Paolo Pandolfo is a virtuoso on the viola da gamba, and his usual repertoire includes the Bach cello suites. But he is also a passionate advocate of the art of improvisation, and this CD is devoted to 15 pieces that he and an ensemble including harpsichord, organ, theorbo, vihuela, violone, and voice improvised together. The concept of a classical musician improvising in this day and age is, if not unheard of, extremely rare.
Johann Sebastian Bach's sonatas for viola da gamba and obbligato harpsichord belong to those central works of the gamba repertory with which every generation, every ambitious player, must come to terms anew. Their technical demands and compositional complexity make the sonatas' interpretation a delicate task and, at the same time, a major challenge.
Gamba virtuoso Paolo Pandolfo previously showed his powerful affinity for Bach on a 1994 Harmonia Mundi recording of the Sonatas for viola da gamba and harpsichord. Here, he offers his ambitious adaptations for gamba of the six Suites for Solo Cello–a project that if nothing else reveals both the felicities and awkward, ungraceful incompatibilities of this kinship of instruments and stylistic traditions.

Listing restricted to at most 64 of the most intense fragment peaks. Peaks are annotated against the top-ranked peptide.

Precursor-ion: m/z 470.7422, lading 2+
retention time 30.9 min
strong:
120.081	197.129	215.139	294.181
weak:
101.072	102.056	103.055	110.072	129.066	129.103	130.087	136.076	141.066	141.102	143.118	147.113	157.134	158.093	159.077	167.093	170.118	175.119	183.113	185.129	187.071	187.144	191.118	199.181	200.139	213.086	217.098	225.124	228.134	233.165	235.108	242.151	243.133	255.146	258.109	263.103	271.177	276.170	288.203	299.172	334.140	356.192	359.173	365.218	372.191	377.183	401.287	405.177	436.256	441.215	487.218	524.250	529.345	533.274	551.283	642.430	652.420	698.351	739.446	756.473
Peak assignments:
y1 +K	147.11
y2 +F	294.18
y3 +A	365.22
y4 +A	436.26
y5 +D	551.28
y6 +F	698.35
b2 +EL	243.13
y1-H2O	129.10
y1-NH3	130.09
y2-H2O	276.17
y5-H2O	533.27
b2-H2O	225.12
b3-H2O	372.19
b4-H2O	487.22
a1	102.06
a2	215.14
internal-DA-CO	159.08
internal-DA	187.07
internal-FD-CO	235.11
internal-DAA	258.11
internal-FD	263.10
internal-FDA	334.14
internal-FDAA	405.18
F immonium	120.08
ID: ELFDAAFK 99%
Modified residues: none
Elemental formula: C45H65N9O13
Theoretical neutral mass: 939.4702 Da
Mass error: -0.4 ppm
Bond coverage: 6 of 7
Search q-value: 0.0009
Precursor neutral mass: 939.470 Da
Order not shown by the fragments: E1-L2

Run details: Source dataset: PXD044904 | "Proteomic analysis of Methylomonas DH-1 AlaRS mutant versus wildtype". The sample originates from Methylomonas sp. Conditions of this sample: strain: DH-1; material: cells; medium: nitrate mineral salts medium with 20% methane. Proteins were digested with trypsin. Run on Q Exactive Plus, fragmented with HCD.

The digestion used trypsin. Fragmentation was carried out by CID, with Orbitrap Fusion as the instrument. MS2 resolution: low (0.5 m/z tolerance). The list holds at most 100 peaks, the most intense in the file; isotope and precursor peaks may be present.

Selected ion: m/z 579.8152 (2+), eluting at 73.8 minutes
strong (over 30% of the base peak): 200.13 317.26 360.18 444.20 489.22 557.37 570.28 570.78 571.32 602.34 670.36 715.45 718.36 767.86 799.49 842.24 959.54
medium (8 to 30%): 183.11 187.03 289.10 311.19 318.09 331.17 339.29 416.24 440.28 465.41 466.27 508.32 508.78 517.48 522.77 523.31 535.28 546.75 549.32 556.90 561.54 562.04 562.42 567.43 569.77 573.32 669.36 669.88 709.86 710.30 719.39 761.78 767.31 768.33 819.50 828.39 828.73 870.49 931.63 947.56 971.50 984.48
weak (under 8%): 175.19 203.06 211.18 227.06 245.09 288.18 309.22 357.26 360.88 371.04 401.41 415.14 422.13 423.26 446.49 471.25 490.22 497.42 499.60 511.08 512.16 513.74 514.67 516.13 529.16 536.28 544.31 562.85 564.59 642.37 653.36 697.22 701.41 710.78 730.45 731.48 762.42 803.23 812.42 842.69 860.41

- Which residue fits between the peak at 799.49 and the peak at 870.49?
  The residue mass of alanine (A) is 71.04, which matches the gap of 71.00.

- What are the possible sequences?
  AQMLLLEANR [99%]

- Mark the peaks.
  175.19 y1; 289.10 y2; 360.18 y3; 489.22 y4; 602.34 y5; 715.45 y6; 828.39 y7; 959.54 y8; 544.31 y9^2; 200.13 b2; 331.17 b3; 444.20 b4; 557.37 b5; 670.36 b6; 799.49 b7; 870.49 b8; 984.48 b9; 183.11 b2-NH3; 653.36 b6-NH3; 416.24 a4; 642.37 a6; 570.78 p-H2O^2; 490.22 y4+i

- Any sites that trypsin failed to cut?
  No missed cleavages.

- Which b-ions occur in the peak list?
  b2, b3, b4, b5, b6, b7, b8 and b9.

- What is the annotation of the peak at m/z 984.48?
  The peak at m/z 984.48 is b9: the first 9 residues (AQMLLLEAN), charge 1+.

The confidential, almost secretive, musical world of François Couperin is known through the innumerable emotional connections made in his harpsichord works, but he was also able to produce the same sensations when writing for the viola da gamba. Paolo Pandolfo has brought together on one new album on Glossa these works of Couperin’s full maturity, demonstrating the composer’s spiritual and mischievous tendencies in equal measure (as well as his own mastery of the subtleties of the gamba).
More Tobias Hume can never be a bad thing. In an age of odd composers – Carlo Gesualdo was, after all, his almost exact contemporary – Hume still stands as one of the oddest composers of his time or any other. He was, after all, surely the only composer who spent his life as a mercenary and one of the few composers who died in the poor house.